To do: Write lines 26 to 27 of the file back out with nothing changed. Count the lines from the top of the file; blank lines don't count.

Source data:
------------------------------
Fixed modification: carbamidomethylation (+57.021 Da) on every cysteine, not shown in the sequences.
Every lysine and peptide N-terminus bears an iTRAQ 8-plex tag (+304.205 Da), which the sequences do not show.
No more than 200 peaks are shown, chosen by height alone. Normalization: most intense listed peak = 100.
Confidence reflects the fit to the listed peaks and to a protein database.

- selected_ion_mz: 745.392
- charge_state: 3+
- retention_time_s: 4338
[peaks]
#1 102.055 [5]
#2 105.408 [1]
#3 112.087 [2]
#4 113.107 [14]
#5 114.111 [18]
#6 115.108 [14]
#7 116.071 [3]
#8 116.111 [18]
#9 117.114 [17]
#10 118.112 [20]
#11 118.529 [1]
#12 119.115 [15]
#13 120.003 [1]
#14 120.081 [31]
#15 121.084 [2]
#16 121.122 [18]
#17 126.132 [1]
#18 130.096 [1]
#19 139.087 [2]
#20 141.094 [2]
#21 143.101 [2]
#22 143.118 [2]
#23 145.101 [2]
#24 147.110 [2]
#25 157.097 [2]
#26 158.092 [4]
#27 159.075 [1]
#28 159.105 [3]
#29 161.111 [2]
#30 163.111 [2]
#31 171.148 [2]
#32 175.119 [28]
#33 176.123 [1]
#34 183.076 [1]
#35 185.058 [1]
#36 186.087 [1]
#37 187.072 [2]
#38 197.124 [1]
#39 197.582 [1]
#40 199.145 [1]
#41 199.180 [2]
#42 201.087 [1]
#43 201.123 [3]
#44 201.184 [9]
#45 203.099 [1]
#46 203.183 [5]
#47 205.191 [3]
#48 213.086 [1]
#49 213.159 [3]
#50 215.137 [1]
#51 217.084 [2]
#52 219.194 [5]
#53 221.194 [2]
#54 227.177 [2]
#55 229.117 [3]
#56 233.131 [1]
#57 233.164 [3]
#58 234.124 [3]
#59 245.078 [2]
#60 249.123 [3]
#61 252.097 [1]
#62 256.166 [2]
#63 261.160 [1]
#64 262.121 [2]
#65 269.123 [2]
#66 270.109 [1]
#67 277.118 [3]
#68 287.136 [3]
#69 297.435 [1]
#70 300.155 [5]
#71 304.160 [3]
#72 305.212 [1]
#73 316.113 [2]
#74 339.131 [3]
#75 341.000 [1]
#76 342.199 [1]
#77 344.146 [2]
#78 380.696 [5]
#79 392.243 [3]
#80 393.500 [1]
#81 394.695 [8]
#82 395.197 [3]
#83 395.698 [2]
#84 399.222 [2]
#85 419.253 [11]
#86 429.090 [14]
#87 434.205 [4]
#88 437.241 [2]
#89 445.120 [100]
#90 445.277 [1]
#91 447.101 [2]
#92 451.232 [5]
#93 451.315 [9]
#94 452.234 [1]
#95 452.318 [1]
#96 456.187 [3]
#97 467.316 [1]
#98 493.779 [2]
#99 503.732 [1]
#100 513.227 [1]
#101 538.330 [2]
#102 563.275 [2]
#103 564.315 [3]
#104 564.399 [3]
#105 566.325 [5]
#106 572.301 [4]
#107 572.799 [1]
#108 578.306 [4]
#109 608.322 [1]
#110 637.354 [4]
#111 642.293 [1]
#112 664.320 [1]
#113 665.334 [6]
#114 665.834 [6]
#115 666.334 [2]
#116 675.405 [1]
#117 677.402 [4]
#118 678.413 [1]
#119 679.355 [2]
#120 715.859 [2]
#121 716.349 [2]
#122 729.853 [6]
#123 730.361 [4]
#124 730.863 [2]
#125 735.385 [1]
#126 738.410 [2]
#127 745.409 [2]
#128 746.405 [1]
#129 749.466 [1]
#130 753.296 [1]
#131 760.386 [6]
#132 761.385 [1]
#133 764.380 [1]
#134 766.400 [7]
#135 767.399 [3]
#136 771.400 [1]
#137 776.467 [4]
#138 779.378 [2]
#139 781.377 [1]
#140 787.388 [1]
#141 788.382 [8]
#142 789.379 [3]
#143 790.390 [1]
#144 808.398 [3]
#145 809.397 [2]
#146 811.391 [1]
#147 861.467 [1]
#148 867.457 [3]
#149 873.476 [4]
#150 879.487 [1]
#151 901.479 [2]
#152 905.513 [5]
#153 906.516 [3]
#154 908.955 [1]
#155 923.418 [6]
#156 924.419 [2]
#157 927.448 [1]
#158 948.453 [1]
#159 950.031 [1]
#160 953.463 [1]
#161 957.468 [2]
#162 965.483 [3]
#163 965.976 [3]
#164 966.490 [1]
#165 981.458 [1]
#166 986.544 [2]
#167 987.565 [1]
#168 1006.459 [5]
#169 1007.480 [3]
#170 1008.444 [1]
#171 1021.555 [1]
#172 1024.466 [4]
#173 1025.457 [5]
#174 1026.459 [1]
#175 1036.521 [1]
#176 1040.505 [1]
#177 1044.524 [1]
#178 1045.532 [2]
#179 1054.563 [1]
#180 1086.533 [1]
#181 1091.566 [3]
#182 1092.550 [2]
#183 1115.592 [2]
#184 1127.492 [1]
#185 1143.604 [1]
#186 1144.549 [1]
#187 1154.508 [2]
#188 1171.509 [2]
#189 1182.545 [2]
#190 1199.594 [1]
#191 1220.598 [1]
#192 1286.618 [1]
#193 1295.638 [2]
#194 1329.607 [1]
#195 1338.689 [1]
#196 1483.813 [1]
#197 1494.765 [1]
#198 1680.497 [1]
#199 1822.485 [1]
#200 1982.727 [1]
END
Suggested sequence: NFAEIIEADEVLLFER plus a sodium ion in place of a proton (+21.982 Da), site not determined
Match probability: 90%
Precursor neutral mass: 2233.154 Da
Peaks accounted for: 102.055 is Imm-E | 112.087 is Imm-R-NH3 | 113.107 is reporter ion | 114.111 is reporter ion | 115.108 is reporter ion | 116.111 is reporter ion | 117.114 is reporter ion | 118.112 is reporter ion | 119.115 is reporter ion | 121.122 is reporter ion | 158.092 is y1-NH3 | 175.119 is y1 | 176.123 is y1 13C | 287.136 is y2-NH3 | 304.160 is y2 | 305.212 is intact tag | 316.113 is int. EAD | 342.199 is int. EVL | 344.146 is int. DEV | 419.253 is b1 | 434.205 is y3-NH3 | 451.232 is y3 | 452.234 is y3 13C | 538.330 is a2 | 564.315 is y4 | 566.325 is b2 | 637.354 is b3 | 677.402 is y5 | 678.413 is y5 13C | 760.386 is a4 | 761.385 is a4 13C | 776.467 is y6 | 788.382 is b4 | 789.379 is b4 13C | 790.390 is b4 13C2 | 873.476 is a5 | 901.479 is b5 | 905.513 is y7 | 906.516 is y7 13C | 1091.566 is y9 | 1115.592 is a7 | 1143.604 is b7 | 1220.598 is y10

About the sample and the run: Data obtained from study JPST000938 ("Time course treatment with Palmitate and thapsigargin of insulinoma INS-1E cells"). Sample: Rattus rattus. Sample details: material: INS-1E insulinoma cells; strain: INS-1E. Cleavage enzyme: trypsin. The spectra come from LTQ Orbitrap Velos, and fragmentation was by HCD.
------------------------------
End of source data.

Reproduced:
#18 130.096 [1]
#19 139.087 [2]